Brett is currently a visiting associate professor of psychology at St. Mary's College of Maryland. Brett began his career as a social psychologist at UCLA where he was an assistant and associate professor of psychology for about ten years. He also worked as a social psychologist at the University at Buffalo before moving to the greater Washington, DC area in 2007 -- to be closer to his family. In addition to teaching at St. Mary's Brett has also taught as an adjunct or visiting professor at Swarthmore College and at Georgetown University, where he is currently an adjunct. Brett served for two years as a program director in social psychology at the National Science Foundation, and prior to that he worked for two years as a senior research analyst at Gallup, in Washington, DC.
Brett's research has focused on the self, social judgment, close relationships, stereotypes, and well-being, with a special emphasis on implicit processes such as implicit egotism. His most recent work on implicit egotism focuses on moderators and mediators of preferences for people places and things that resemble the self (e.g., implicit self-esteem, culture, intuitive judgment styles). Other recent recent research, led by Mitsuru Shimizu, has focused on the role of intuition in implicit self-esteem. He is also working on a project, led by Mauricio Carvallo, on the role of close relationships in perceived consensus for social beliefs (aka, the interpersonal false consensus effect). With Curtis Hardin, he is working on a project that examines symbolic preferences for street names that defend men's threatened sense of masculinity. Finally, he has long been working on a worldwide study of the connection between women's social status and women's life expectancy.
- Applied Social Psychology
- Causal Attribution
- Culture and Ethnicity
- Gender Psychology
- Health Psychology
- Intergroup Relations
- Interpersonal Processes
- Judgment and Decision Making
- Person Perception
- Prejudice and Stereotyping
- Self and Identity
- Social Cognition
- Pelham, B. W., & Blanton, H. (2012). Conducting research in psychology: Measuring the weight of smoke (4th ed.). Belmont, CA: Wadsworth/Thompson Learning.
- Jones, J. T., Pelham, B. W., Carvallo, M., & Mirenberg, M. C. (2004). How do I love thee? Let me count the Js: Implicit egotism and interpersonal attraction. Journal of Personality and Social Psychology, 87(5), 665-683.
- DeHart, T., Pelham, B. W., & Tennen, H. (2006). What lies beneath: Parenting style and implicit self-esteem. Journal of Experimental Social Psychology, 42, 1-17.
- Pelham, B. W., Mirenberg, M. C., & Jones, J. K. (2002). Why Susie sells seashells by the seashore: Implicit egotism and major life decisions. Journal of Personality and Social Psychology, 82, 469-487.
- Pelham, B. W., & Hetts, J. J. (2002). Underworked and overpaid: Elevated entitlement in men's self-pay. Journal of Experimental Social Psychology.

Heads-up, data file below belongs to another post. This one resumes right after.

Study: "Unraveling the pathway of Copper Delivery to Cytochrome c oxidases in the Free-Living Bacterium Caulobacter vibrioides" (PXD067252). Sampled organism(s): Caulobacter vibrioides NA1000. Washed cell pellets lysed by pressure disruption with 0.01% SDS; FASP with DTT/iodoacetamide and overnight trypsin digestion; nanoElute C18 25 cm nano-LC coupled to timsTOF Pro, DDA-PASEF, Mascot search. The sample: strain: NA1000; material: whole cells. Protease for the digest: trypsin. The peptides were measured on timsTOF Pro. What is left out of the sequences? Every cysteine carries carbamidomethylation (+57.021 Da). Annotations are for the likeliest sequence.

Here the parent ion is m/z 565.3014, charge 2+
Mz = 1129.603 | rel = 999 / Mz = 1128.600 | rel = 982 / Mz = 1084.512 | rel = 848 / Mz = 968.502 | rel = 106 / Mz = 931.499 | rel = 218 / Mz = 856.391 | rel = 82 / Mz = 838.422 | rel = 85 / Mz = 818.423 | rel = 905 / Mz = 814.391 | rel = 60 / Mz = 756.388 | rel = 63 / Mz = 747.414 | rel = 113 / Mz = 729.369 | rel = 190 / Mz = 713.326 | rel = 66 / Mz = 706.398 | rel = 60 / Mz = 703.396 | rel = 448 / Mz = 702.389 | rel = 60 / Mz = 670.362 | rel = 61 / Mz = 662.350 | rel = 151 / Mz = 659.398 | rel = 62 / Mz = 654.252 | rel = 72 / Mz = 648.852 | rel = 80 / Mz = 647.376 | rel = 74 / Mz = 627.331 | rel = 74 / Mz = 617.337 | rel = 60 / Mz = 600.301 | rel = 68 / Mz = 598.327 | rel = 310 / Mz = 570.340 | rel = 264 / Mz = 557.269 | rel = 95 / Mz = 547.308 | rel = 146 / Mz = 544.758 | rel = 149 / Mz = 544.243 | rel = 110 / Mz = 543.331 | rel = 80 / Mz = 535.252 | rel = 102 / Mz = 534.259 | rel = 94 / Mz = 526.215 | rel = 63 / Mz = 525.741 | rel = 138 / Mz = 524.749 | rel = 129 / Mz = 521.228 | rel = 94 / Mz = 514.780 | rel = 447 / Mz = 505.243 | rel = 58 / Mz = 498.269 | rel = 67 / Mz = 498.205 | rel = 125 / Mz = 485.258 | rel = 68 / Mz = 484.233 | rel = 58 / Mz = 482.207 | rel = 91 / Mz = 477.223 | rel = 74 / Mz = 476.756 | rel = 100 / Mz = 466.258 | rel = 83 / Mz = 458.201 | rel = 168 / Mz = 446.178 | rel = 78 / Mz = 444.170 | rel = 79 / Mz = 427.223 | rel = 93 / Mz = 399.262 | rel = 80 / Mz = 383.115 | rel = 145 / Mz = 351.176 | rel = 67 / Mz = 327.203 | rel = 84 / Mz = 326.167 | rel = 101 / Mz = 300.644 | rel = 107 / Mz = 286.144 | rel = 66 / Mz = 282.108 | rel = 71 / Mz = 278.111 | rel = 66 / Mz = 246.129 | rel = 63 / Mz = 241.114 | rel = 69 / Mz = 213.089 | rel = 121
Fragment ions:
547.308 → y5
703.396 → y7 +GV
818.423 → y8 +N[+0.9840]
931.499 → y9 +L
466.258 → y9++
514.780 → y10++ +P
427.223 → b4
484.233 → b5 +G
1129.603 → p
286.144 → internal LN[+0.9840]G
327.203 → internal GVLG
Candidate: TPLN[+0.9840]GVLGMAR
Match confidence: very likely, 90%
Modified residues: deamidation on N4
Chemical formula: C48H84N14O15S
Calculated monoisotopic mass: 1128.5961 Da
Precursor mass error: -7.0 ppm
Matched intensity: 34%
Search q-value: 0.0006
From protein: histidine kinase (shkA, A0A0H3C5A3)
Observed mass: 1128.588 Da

- Jones, J. T., Pelham, B. W., Mirenberg, M. C., & Hetts, J. J. (2002). Name letter preferences are not merely mere exposure: Implicit egotism as self-regulation. Journal of Experimental Social Psychology, 38, 170-177.
- Blanton. H., Pelham, B. W., DeHart, T., & Carvallo, M. (2001). Overconfidence as dissonance reduction. Journal of Experimental Social Psychology, 37, 373-385.
- Hetts, J. J., Sakuma, M., & Pelham, B. W. (1999). Two-roads to positive regard: Implicit and explicit self-evaluation and culture. Journal of Experimental Social Psychology, 35, 512-559.
- Pelham, B. W., & Wachsmuth, J. O. (1995). The waxing and waning of the social self: Assimilation and contrast in social comparison. Journal of Personality and Social Psychology, 69, 825-838.
- Pelham, B. W., & Neter, E. (1995). The effect of motivation on judgment depends on the difficulty of the judgment. Journal of Personality and Social Psychology, 68, 581-594.
- Pelham, B. W. (1995). Self-investment and self-esteem: Evidence for a Jamesian model of self-worth. Journal of Personality and Social Psychology, 69, 1141-1150.
- Pelham, B. W., Sumarta, T. T., & Myaskovsky, L. (1994). The easy path from many to much: The numerosity heuristic. Cognitive Psychology, 26, 103-133.
- Koole, S. L., & Pelham, B. W. (in press). On the nature of implicit self-esteem: The case of the name letter effect. To appear in S. Spencer, S. Fein, & M. Zanna (Eds.), Motivated Social Perception: The Ninth Ontario Symposium.
- Hetts, J. J., & Pelham, B. W. (2002). Non-conscious aspects of the self-concept. In G. Moscowitz (Ed.), Cognitive social psychology: The Princeton symposium. Mahwah, NJ: Erlbaum.
- Experimental Research Methods
- Introduction to Psychology
- Introductory Social Psychology
- Medieval Spanish Organic Biochemistry for Beginners
- Person Perception and Stereotypes
- Psychological Statistics
- Research Methods in Social Psychology
- Social Cognition
- Social Cognition (Graduate)
- Social Psychology (Graduate)
- Social Psychology in Film
- The Self-Concept
501 Lynch Street
Rockville, MD 20852
- Phone: (202) 336-5972